Broke down in the vet’s office discussing the way forward for Mocco, a white cat for whom I’ve been caring. Progress has been achingly slow and his kidneys have essentially shut down. I wanted to discuss specifics, but the line was, repeatedly, “He’s old. His body is just giving up.”

Yeah, he’s quite old, and his early years were rough. When he was rescued, he had been traumatised from an abusive, careless owner, and took a long time to begin to trust humans. But his new family loved him dearly and spoiled him endlessly; that trust came and his latter years have been happy (if still marked by constant fear of strangers).

Frankly, I don’t care all that much about him. Spoiled as he was, he was incredibly entitled, and treated disproportionately well. (As with humans, I believe all cats, cute or ugly, ought to be treated equally.)

Truth is, however, I care deeply about the dignity of life. When I began to process how I’d manage the final stage of his life, I wept openly. (Not for the first nor last time in that office, I’m afraid.) What killed me wasn’t thoughts of his happy life, or losing a battle I’d been fighting for a while. It was merely the wish for a painless death. I can handle death, swift or slow, but the idea of a last breath spent in agony is intolerable. For the darkness that awaits, aren’t we at least owed just one moment of peace?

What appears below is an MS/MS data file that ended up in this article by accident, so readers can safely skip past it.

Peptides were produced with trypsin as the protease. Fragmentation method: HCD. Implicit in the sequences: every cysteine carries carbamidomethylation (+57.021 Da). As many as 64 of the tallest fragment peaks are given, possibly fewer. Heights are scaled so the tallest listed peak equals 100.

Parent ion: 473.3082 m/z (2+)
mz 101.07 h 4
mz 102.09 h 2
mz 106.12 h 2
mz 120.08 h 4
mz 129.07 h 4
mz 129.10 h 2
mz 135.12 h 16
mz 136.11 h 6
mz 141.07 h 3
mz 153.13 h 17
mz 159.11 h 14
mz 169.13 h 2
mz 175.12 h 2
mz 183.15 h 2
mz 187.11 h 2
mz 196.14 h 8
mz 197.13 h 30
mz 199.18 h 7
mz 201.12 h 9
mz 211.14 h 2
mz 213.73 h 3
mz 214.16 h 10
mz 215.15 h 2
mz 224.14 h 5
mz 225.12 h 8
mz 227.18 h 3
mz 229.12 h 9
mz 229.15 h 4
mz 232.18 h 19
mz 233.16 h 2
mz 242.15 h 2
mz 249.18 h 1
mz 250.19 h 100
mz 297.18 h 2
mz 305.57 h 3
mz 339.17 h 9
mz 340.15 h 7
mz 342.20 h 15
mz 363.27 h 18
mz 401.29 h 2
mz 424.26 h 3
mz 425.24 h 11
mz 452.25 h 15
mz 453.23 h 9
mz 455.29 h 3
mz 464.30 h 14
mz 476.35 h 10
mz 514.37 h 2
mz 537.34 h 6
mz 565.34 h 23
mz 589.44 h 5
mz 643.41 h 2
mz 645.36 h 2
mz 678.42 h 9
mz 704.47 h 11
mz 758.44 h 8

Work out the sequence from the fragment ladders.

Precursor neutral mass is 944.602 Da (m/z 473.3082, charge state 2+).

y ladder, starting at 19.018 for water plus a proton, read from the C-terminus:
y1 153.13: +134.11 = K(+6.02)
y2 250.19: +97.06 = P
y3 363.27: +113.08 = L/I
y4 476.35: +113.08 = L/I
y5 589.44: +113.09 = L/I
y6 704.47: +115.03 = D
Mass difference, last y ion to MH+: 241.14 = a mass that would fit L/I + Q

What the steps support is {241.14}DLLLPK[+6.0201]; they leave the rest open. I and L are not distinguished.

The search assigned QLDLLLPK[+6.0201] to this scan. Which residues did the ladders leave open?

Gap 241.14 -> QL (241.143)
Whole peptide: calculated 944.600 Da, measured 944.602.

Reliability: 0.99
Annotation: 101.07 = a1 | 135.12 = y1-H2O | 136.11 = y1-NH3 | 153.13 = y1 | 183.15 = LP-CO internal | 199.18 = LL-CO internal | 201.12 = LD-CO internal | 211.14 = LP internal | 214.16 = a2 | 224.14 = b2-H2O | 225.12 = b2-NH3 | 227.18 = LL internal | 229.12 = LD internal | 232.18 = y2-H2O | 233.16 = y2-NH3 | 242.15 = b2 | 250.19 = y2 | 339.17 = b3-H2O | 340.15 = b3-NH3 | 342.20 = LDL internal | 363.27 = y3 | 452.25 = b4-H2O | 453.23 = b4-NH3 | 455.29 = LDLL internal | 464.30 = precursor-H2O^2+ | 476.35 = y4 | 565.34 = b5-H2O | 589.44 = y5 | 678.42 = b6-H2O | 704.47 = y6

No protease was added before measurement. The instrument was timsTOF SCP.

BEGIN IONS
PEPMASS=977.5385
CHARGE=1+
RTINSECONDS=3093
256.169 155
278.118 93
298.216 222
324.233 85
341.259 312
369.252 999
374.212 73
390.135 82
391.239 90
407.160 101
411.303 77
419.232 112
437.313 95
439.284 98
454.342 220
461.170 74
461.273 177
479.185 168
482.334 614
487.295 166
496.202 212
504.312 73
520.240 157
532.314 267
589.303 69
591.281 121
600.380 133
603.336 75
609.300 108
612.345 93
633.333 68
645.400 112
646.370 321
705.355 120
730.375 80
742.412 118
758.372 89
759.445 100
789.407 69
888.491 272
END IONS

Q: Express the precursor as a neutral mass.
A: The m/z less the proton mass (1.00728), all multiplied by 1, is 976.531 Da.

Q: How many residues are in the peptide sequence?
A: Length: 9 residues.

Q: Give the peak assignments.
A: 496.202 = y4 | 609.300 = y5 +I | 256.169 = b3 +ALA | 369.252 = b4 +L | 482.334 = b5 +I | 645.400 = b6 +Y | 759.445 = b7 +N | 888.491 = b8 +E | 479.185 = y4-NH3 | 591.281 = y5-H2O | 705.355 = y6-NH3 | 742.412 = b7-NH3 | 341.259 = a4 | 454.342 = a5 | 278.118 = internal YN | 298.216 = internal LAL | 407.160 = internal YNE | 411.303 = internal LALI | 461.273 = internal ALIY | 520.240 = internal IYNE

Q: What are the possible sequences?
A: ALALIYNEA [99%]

He’s old, I’m told. He’s had a good life. Sure. Yet, Mocco is still alive, his body weak, his breathing heavy. I’m consumed by ensuring that when his final breath comes, whenever that is, he will have his peace.